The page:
TD's Clark says embrace of diversity is good for the soul, but also business | iNFOnews | Thompson-Okanagan's News Source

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TD's Clark says embrace of diversity is good for the soul, but also business

June 25, 2014 - 10:24 AM

OTTAWA - TD Bank chief executive Ed Clark says there are "rewards not just in heaven" for becoming a champion of social issues, but also advantages for the bank's bottom line.

The bank executive is a key speaker at the WorldPride Human Rights Conference in Toronto, where he related TD Bank's awakening to diversity issues about a decade ago toward becoming a major advocate for the LGBT (lesbian, gay, bisexual and transgender) community and sponsor of 42 pride festivals across North American.

In an interview, Clark said he has not tried to calculate whether his bank's public advocacy on the issue has won him more customers than it has lost him, but he thinks overall it has been good for TD (TSX:TD).

"I don't know and I don't care, to be honest," he said. "People are trying to build great institutions that will last 100 years, (so if) somebody says, 'Well, I'm going to take my money out if you sponsor pride parades,' you say, 'Take it out.'"

Over time, creating an institution that is on the right side of history and creates a welcoming, open culture for people of different sexual orientation and ethnic groups is a positive, Clark added.

"There are rewards not just in heaven, but eventually in the shareholder if you run an institution that people say, 'I love their employment brand, they create a different atmosphere.'"

He noted that TD is among the most profitable financial institutions in the western world in terms of shareholder returns.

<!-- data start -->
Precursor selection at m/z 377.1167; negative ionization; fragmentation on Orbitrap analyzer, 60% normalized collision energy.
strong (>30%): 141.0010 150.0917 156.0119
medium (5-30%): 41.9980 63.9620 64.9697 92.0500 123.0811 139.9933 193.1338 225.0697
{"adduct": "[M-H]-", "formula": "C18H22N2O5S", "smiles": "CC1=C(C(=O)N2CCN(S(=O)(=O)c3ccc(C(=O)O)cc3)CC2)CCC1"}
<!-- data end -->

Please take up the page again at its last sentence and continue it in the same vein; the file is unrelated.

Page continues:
Clark said he consciously began trying to make the culture at TD inclusive for all employees when in 1994 he offered same sex benefits to his employees. He was shocked when only 55 signed up, a startlingly low number for an institution with 55,000 employees.

That's when he realized people were afraid to reveal who they were.

"That was a profound, upsetting event for me. I said, 'Wow, it probably also means there are also a lot of other prejudices sitting out there that we're not really dealing with,' and so I made a personal initiative that we are going to change the culture."

He met with some resistance. He relates in the speech that one executive told him the bank was losing customers to rivals because it was so openly supportive of gay issues. He said he told him to go work for his competitor if that's what he felt.

From the original 55 who were willing to identify themselves as gay in 1994, the bank now has 21 operating diversity groups with total membership of 3,000 employees.

Despite recent gains for many minorities, Clark notes that the LGBT community is still vastly over-represented in terms of the number of youth on the street, youth suicides and victims of bullying.

"So we should not as Canadians be smug that yes we have same-sex marriage, but we still have a battle here," he said.

Clark said he is currently involved in an effort to establish a crisis centre for LGBT youth because traditional big city shelters tend not to be welcoming of the community.

As well, he announced $100,000 donation to the Rainbow Railroad, a Toronto-based group that helps LGBT victims from foreign countries seek refuge.

News from © The Canadian Press, 2014
The Canadian Press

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